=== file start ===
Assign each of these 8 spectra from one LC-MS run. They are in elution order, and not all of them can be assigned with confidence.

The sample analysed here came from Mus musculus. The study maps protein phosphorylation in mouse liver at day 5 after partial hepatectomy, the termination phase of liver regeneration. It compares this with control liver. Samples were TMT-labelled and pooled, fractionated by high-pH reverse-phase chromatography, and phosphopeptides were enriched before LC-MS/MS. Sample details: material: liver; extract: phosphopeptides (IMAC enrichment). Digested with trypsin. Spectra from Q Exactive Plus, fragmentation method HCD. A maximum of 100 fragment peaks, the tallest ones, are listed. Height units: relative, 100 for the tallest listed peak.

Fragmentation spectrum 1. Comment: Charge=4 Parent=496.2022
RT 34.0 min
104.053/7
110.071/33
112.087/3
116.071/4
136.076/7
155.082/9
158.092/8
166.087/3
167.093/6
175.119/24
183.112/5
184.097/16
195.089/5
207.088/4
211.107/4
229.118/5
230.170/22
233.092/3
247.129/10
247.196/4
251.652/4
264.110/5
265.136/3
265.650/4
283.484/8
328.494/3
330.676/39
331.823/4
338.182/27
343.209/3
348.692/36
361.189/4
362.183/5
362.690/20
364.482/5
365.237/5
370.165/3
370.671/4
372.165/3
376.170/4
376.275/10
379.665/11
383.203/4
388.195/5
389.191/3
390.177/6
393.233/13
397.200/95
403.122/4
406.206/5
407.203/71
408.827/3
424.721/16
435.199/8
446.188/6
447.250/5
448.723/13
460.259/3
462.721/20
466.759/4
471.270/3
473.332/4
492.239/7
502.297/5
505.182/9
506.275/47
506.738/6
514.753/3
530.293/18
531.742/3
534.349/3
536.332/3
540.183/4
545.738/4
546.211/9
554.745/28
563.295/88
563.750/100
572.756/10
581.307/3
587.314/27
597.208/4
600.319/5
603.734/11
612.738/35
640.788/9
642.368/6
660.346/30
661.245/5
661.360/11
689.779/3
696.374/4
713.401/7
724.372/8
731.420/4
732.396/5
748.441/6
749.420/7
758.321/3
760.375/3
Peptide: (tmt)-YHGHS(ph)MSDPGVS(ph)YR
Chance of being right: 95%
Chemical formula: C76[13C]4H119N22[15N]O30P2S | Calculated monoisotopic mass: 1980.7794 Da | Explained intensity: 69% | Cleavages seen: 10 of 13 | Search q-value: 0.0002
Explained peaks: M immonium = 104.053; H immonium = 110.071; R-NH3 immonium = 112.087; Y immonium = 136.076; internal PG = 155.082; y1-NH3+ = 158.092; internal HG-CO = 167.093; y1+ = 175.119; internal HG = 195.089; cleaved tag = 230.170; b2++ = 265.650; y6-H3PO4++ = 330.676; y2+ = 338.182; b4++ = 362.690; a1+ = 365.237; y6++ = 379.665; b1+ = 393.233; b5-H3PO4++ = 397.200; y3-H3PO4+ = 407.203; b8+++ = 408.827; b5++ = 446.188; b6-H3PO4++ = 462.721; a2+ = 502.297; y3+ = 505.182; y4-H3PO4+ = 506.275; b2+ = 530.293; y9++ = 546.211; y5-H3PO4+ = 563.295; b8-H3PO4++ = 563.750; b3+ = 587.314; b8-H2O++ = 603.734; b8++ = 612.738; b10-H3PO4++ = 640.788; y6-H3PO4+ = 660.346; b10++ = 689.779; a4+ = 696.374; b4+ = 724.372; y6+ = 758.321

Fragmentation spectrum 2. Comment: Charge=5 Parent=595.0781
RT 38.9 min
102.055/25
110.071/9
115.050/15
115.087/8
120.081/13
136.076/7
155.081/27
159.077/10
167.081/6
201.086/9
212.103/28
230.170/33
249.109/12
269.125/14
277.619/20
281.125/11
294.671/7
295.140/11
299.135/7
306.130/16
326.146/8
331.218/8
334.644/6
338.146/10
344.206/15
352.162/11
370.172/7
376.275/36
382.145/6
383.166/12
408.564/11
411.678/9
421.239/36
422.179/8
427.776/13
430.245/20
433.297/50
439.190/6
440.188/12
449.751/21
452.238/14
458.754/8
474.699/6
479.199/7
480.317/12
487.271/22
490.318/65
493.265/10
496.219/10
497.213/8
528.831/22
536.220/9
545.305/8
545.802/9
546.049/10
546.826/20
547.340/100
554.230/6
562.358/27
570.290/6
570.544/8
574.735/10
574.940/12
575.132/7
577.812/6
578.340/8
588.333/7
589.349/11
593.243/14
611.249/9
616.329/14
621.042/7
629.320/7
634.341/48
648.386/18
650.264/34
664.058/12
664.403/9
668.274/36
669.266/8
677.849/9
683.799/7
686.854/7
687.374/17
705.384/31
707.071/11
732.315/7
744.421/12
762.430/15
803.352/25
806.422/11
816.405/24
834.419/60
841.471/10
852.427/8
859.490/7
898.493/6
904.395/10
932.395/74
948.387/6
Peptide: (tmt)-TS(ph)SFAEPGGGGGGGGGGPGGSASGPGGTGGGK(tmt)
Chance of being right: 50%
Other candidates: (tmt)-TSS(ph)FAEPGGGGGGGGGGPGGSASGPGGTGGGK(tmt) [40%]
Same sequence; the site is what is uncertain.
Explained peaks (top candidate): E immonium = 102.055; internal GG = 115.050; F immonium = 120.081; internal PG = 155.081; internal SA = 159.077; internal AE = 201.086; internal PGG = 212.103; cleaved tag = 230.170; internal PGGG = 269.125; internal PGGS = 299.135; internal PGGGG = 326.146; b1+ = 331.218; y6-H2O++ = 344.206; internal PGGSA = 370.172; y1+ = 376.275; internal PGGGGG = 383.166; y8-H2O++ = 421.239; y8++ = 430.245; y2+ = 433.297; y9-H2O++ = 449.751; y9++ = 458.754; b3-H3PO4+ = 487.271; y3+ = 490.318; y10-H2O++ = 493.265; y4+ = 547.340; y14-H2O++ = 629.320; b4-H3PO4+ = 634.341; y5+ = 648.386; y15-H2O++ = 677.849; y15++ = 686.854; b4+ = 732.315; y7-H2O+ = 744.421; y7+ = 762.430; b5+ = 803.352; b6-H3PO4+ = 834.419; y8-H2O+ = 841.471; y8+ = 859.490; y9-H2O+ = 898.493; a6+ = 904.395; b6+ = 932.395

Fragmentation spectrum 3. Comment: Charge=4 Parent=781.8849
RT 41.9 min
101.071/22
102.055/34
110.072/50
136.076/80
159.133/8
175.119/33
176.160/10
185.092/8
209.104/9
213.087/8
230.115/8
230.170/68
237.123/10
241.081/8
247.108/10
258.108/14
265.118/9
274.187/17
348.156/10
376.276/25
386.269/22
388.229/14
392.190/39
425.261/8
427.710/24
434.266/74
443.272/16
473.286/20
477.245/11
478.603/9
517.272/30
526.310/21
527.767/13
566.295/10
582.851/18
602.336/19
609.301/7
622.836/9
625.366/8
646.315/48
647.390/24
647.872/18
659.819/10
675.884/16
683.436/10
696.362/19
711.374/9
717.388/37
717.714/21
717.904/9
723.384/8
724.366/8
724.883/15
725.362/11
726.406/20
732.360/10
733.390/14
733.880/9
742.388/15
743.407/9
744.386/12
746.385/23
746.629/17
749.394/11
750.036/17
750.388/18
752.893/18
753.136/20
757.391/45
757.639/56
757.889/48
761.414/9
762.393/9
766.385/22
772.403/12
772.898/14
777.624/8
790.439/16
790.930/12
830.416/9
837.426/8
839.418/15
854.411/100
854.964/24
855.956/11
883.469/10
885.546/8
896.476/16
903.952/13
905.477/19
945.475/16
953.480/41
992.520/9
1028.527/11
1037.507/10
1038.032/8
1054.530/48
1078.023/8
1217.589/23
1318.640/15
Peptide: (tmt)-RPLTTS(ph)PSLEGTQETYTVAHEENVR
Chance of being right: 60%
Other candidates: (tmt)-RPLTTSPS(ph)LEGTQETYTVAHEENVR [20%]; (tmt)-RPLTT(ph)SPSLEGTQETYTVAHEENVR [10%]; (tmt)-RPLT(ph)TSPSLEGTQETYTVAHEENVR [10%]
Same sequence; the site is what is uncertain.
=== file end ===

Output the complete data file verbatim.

Assign each of these 8 spectra from one LC-MS run. They are in elution order, and not all of them can be assigned with confidence.

The sample analysed here came from Mus musculus. The study maps protein phosphorylation in mouse liver at day 5 after partial hepatectomy, the termination phase of liver regeneration. It compares this with control liver. Samples were TMT-labelled and pooled, fractionated by high-pH reverse-phase chromatography, and phosphopeptides were enriched before LC-MS/MS. Sample details: material: liver; extract: phosphopeptides (IMAC enrichment). Digested with trypsin. Spectra from Q Exactive Plus, fragmentation method HCD. A maximum of 100 fragment peaks, the tallest ones, are listed. Height units: relative, 100 for the tallest listed peak.

Fragmentation spectrum 1. Comment: Charge=4 Parent=496.2022
RT 34.0 min
104.053/7
110.071/33
112.087/3
116.071/4
136.076/7
155.082/9
158.092/8
166.087/3
167.093/6
175.119/24
183.112/5
184.097/16
195.089/5
207.088/4
211.107/4
229.118/5
230.170/22
233.092/3
247.129/10
247.196/4
251.652/4
264.110/5
265.136/3
265.650/4
283.484/8
328.494/3
330.676/39
331.823/4
338.182/27
343.209/3
348.692/36
361.189/4
362.183/5
362.690/20
364.482/5
365.237/5
370.165/3
370.671/4
372.165/3
376.170/4
376.275/10
379.665/11
383.203/4
388.195/5
389.191/3
390.177/6
393.233/13
397.200/95
403.122/4
406.206/5
407.203/71
408.827/3
424.721/16
435.199/8
446.188/6
447.250/5
448.723/13
460.259/3
462.721/20
466.759/4
471.270/3
473.332/4
492.239/7
502.297/5
505.182/9
506.275/47
506.738/6
514.753/3
530.293/18
531.742/3
534.349/3
536.332/3
540.183/4
545.738/4
546.211/9
554.745/28
563.295/88
563.750/100
572.756/10
581.307/3
587.314/27
597.208/4
600.319/5
603.734/11
612.738/35
640.788/9
642.368/6
660.346/30
661.245/5
661.360/11
689.779/3
696.374/4
713.401/7
724.372/8
731.420/4
732.396/5
748.441/6
749.420/7
758.321/3
760.375/3
Peptide: (tmt)-YHGHS(ph)MSDPGVS(ph)YR
Chance of being right: 95%
Chemical formula: C76[13C]4H119N22[15N]O30P2S | Calculated monoisotopic mass: 1980.7794 Da | Explained intensity: 69% | Cleavages seen: 10 of 13 | Search q-value: 0.0002
Explained peaks: M immonium = 104.053; H immonium = 110.071; R-NH3 immonium = 112.087; Y immonium = 136.076; internal PG = 155.082; y1-NH3+ = 158.092; internal HG-CO = 167.093; y1+ = 175.119; internal HG = 195.089; cleaved tag = 230.170; b2++ = 265.650; y6-H3PO4++ = 330.676; y2+ = 338.182; b4++ = 362.690; a1+ = 365.237; y6++ = 379.665; b1+ = 393.233; b5-H3PO4++ = 397.200; y3-H3PO4+ = 407.203; b8+++ = 408.827; b5++ = 446.188; b6-H3PO4++ = 462.721; a2+ = 502.297; y3+ = 505.182; y4-H3PO4+ = 506.275; b2+ = 530.293; y9++ = 546.211; y5-H3PO4+ = 563.295; b8-H3PO4++ = 563.750; b3+ = 587.314; b8-H2O++ = 603.734; b8++ = 612.738; b10-H3PO4++ = 640.788; y6-H3PO4+ = 660.346; b10++ = 689.779; a4+ = 696.374; b4+ = 724.372; y6+ = 758.321

Fragmentation spectrum 2. Comment: Charge=5 Parent=595.0781
RT 38.9 min
102.055/25
110.071/9
115.050/15
115.087/8
120.081/13
136.076/7
155.081/27
159.077/10
167.081/6
201.086/9
212.103/28
230.170/33
249.109/12
269.125/14
277.619/20
281.125/11
294.671/7
295.140/11
299.135/7
306.130/16
326.146/8
331.218/8
334.644/6
338.146/10
344.206/15
352.162/11
370.172/7
376.275/36
382.145/6
383.166/12
408.564/11
411.678/9
421.239/36
422.179/8
427.776/13
430.245/20
433.297/50
439.190/6
440.188/12
449.751/21
452.238/14
458.754/8
474.699/6
479.199/7
480.317/12
487.271/22
490.318/65
493.265/10
496.219/10
497.213/8
528.831/22
536.220/9
545.305/8
545.802/9
546.049/10
546.826/20
547.340/100
554.230/6
562.358/27
570.290/6
570.544/8
574.735/10
574.940/12
575.132/7
577.812/6
578.340/8
588.333/7
589.349/11
593.243/14
611.249/9
616.329/14
621.042/7
629.320/7
634.341/48
648.386/18
650.264/34
664.058/12
664.403/9
668.274/36
669.266/8
677.849/9
683.799/7
686.854/7
687.374/17
705.384/31
707.071/11
732.315/7
744.421/12
762.430/15
803.352/25
806.422/11
816.405/24
834.419/60
841.471/10
852.427/8
859.490/7
898.493/6
904.395/10
932.395/74
948.387/6
Peptide: (tmt)-TS(ph)SFAEPGGGGGGGGGGPGGSASGPGGTGGGK(tmt)
Chance of being right: 50%
Other candidates: (tmt)-TSS(ph)FAEPGGGGGGGGGGPGGSASGPGGTGGGK(tmt) [40%]
Same sequence; the site is what is uncertain.
Explained peaks (top candidate): E immonium = 102.055; internal GG = 115.050; F immonium = 120.081; internal PG = 155.081; internal SA = 159.077; internal AE = 201.086; internal PGG = 212.103; cleaved tag = 230.170; internal PGGG = 269.125; internal PGGS = 299.135; internal PGGGG = 326.146; b1+ = 331.218; y6-H2O++ = 344.206; internal PGGSA = 370.172; y1+ = 376.275; internal PGGGGG = 383.166; y8-H2O++ = 421.239; y8++ = 430.245; y2+ = 433.297; y9-H2O++ = 449.751; y9++ = 458.754; b3-H3PO4+ = 487.271; y3+ = 490.318; y10-H2O++ = 493.265; y4+ = 547.340; y14-H2O++ = 629.320; b4-H3PO4+ = 634.341; y5+ = 648.386; y15-H2O++ = 677.849; y15++ = 686.854; b4+ = 732.315; y7-H2O+ = 744.421; y7+ = 762.430; b5+ = 803.352; b6-H3PO4+ = 834.419; y8-H2O+ = 841.471; y8+ = 859.490; y9-H2O+ = 898.493; a6+ = 904.395; b6+ = 932.395

Fragmentation spectrum 3. Comment: Charge=4 Parent=781.8849
RT 41.9 min
101.071/22
102.055/34
110.072/50
136.076/80
159.133/8
175.119/33
176.160/10
185.092/8
209.104/9
213.087/8
230.115/8
230.170/68
237.123/10
241.081/8
247.108/10
258.108/14
265.118/9
274.187/17
348.156/10
376.276/25
386.269/22
388.229/14
392.190/39
425.261/8
427.710/24
434.266/74
443.272/16
473.286/20
477.245/11
478.603/9
517.272/30
526.310/21
527.767/13
566.295/10
582.851/18
602.336/19
609.301/7
622.836/9
625.366/8
646.315/48
647.390/24
647.872/18
659.819/10
675.884/16
683.436/10
696.362/19
711.374/9
717.388/37
717.714/21
717.904/9
723.384/8
724.366/8
724.883/15
725.362/11
726.406/20
732.360/10
733.390/14
733.880/9
742.388/15
743.407/9
744.386/12
746.385/23
746.629/17
749.394/11
750.036/17
750.388/18
752.893/18
753.136/20
757.391/45
757.639/56
757.889/48
761.414/9
762.393/9
766.385/22
772.403/12
772.898/14
777.624/8
790.439/16
790.930/12
830.416/9
837.426/8
839.418/15
854.411/100
854.964/24
855.956/11
883.469/10
885.546/8
896.476/16
903.952/13
905.477/19
945.475/16
953.480/41
992.520/9
1028.527/11
1037.507/10
1038.032/8
1054.530/48
1078.023/8
1217.589/23
1318.640/15
Peptide: (tmt)-RPLTTS(ph)PSLEGTQETYTVAHEENVR
Chance of being right: 60%
Other candidates: (tmt)-RPLTTSPS(ph)LEGTQETYTVAHEENVR [20%]; (tmt)-RPLTT(ph)SPSLEGTQETYTVAHEENVR [10%]; (tmt)-RPLT(ph)TSPSLEGTQETYTVAHEENVR [10%]
Same sequence; the site is what is uncertain.